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Left: The author’s mother, c.1938, upon graduation from business school. Right:The author’s grandmother and great-grandmother, 1930s (images courtesy the author)

My grandmother’s siblings also had contrasting religious attachments. Her brother Moishe left Munkacs, reportedly because he wanted the chance to be less religious without offending his parents. By contrast, her sister Rozsi (who later saved my life and then my mother’s by arranging for a non-Jewess to fetch each of us from the ghetto with false papers) was immersed in observance throughout her life. The book produced by her daughter Sori Kraus, Sori’s Story (Feldheim), includes a fascinating child’s-eye view of our family’s demanding Passover rituals in what she calls “Marvellous Munkacs”.

There were gradations of religion among my mother’s Jewish friends and there were non-Jewish friends too. Vali Mermelstein, who survived the Holocaust hiding in Budapest, as did my mother, was one of eight daughters of a Jewish family which operated a plant for bottling spring water. Vali attended the Zionist gymnasium and remained religious throughout her later life in London. One of her sisters married a rabbi; they died with their children in Auschwitz. None of Vali’s other six sisters grew up to be religious. The novelist Charlotte Mendelson is the granddaughter of one of them. The photographs reproduced by permission from a family publication by Vali’s nephew shows the same secular pursuits as those of my mother (The Mermelstein Letters 1939-1947, by Gordan Hausmann, C.H. Hausmann & Co).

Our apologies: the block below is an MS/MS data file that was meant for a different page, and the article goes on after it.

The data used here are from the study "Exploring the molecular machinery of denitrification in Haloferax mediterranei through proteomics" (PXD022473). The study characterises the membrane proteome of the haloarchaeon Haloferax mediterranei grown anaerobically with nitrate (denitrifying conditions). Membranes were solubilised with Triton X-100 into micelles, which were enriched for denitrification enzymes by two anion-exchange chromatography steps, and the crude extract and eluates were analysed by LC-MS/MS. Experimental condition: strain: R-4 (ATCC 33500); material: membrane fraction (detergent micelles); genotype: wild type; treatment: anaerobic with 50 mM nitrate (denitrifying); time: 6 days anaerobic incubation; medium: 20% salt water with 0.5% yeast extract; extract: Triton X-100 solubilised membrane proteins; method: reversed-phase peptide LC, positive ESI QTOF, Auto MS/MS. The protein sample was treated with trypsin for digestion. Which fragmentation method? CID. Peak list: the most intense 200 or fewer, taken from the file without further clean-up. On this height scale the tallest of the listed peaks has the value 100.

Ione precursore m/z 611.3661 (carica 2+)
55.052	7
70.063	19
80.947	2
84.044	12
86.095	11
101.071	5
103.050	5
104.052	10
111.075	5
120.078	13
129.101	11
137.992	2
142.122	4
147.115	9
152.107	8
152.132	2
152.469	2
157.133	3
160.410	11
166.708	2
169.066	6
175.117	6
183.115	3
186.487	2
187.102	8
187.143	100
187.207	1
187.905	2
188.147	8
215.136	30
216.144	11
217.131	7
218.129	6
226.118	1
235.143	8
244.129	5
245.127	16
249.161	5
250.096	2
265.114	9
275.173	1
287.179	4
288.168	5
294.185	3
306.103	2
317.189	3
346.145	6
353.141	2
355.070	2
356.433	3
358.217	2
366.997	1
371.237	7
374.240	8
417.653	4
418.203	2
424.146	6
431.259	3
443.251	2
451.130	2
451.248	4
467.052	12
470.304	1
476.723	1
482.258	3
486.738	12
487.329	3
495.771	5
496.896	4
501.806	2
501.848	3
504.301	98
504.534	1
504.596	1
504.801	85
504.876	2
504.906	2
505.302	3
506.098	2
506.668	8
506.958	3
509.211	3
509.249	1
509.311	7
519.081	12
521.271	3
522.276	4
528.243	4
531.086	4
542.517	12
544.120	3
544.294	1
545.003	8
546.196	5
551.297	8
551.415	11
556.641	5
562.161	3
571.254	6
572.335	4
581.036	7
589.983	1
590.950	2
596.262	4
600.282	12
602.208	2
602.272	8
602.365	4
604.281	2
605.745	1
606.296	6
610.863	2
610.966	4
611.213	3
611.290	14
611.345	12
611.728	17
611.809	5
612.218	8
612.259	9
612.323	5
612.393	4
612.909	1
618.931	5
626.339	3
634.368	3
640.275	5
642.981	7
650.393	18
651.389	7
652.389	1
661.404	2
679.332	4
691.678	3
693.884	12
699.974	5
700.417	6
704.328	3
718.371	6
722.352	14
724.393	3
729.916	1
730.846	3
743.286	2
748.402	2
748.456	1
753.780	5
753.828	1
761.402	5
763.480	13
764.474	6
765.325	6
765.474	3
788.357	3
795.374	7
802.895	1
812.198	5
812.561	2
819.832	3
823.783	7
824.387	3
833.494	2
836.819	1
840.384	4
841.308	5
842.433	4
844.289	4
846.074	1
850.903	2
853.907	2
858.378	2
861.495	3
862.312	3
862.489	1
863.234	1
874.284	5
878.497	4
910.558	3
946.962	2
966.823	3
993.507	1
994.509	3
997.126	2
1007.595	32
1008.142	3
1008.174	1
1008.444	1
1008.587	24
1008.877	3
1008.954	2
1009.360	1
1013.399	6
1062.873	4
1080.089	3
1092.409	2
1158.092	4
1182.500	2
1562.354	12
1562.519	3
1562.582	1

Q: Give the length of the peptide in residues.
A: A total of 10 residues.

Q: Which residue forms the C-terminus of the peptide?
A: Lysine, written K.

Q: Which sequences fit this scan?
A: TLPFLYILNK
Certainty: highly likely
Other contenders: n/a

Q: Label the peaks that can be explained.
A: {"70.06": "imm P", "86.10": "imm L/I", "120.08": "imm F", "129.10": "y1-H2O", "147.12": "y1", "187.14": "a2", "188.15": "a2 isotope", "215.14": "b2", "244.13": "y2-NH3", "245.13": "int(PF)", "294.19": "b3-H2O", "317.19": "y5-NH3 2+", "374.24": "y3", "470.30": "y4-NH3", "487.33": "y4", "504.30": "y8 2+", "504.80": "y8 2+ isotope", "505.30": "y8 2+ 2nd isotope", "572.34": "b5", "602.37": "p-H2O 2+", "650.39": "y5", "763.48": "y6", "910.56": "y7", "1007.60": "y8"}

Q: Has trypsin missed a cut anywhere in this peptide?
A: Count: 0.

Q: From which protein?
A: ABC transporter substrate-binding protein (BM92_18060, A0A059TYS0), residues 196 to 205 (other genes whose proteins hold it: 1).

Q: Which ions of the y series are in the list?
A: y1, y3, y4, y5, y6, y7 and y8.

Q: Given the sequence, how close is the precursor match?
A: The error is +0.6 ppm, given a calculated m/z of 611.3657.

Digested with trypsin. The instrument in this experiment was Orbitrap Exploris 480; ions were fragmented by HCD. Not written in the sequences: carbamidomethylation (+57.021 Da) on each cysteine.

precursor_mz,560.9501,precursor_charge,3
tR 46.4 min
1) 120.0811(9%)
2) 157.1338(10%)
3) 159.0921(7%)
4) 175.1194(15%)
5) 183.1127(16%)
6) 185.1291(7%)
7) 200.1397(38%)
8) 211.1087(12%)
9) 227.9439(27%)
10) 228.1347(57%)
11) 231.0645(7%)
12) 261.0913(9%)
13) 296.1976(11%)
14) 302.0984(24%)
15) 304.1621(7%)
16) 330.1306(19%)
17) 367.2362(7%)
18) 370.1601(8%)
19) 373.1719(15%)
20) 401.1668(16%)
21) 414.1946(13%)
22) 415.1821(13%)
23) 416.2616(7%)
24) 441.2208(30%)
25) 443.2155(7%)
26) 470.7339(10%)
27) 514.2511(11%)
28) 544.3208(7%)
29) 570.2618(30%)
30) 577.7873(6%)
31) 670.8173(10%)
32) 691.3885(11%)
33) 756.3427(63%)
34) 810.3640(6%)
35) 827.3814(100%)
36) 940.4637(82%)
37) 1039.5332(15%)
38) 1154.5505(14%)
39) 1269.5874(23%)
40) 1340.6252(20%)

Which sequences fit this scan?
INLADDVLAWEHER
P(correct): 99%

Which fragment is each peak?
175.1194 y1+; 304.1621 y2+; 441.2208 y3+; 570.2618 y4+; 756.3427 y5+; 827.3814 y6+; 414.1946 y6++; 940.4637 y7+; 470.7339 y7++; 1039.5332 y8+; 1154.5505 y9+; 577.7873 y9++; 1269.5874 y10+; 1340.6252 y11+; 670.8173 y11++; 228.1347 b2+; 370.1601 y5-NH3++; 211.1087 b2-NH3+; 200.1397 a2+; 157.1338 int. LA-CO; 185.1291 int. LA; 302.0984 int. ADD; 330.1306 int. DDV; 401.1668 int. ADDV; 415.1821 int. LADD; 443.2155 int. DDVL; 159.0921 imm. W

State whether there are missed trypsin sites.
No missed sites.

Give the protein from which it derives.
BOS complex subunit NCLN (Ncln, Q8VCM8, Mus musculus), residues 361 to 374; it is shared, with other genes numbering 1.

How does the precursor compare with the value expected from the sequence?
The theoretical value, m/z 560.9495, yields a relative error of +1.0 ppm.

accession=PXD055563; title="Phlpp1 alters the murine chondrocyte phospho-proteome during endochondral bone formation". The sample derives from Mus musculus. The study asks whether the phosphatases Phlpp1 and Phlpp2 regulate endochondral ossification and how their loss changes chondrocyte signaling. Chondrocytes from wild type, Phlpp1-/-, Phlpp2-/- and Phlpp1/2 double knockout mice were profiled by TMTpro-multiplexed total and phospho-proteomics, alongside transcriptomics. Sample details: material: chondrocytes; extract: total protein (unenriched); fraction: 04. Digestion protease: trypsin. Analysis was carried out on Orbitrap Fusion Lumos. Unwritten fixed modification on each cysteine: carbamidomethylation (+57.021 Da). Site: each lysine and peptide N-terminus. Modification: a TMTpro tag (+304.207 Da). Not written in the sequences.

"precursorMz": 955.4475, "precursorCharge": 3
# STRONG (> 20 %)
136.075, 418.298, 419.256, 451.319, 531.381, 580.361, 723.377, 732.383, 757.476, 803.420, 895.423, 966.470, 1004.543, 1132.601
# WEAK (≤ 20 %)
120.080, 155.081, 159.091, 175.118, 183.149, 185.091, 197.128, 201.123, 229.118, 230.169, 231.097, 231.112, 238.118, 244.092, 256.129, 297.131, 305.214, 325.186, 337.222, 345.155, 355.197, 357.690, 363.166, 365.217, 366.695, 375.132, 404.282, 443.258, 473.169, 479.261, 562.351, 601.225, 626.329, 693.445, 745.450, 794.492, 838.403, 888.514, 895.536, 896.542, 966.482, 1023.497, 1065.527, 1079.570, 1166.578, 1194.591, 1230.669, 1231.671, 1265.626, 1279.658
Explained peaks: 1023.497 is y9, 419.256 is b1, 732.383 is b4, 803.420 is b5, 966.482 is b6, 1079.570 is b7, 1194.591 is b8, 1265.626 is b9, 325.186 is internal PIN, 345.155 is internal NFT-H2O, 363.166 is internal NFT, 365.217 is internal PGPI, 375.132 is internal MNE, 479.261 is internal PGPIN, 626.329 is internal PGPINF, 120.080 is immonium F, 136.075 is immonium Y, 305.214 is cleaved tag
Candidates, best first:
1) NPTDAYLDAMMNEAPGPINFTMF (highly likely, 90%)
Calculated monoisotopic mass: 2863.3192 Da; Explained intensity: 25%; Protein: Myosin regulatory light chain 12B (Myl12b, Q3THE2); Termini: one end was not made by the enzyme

The mixture of traditionalism and modernising trends in 1930s Munkacs emerges from an academic thesis on prewar Jewish Munkacs (Munkacs: A Jewish world that was, by Anna Berger, University of Sydney, 2009). Most of her research cannot now be reproduced since many of her 20 interviewees are no longer alive. The importance of her work is becoming ever more evident.

She describes a number of social venues usually avoided by Hasidim but popular with many Jews of different levels of religiosity. There were a number of kosher restaurants as well as kosher and non-kosher coffee shops including the non-kosher Homdi cafe on the upmarket Corso. This “was the favoured afternoon gathering place for ‘the elite’ — wealthier ladies who would meet there elegantly dressed in hats, gloves and Persian lamb coats”.

She also reports on a non-kosher hotel whose bar “saw some gambling action. Men, many of them Jews, often young and unmarried, met there to play cards or billiards for money and drink.” Though disapproval of movie-going was typical among the ultra-orthodox, “for the rest of Munkacs Jewry, live theatre and films were a popular pastime”.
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Marilyn Herman
December 9th, 2018
11:12 PM
Thank you for this interesting article. It throws light on a lot of things. My father (David Herman's brother), was from Munkacs.

Ros Gelbart nee Herman
December 8th, 2018
12:12 PM
I so enjoyed your account of Jewish life in pre-war Munkacs. My father and his family lived near the Corso and he also spoke of the diverse and vibrant community. We self-published his memoirs, which included childhood memories of family life as well as his experiences in the Holocaust, in David’s Story - see Thanks also for so many helpful pointers to other writing on the subject!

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